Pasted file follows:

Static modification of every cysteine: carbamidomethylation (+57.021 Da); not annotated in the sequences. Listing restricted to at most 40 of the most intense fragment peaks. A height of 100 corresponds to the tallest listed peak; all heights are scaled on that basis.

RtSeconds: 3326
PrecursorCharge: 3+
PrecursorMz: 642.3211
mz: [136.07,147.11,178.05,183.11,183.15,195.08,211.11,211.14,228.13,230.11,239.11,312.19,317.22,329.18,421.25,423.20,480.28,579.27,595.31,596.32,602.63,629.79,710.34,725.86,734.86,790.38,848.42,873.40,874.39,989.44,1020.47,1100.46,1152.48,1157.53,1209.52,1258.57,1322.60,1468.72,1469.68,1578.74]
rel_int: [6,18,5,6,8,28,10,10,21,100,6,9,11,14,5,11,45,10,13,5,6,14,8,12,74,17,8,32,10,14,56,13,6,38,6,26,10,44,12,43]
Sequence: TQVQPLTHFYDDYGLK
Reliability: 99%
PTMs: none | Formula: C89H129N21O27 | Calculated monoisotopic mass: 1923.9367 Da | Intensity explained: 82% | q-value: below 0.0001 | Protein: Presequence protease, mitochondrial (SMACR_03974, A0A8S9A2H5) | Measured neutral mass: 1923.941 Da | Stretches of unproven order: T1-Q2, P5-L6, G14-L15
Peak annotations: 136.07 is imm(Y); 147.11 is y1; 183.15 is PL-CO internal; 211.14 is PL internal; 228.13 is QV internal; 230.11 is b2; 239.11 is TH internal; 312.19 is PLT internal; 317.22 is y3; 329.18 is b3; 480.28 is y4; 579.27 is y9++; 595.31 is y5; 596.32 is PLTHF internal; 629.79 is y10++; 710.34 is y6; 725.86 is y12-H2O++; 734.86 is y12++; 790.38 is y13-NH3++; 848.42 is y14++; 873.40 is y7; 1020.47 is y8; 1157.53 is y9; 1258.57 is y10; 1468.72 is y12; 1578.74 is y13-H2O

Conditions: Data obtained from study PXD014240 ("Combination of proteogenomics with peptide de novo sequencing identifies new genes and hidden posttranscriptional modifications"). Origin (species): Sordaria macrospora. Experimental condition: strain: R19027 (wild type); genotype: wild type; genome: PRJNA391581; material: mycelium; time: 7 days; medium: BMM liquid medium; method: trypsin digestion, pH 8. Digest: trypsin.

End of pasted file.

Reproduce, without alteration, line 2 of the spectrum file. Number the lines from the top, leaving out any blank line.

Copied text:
RtSeconds: 3326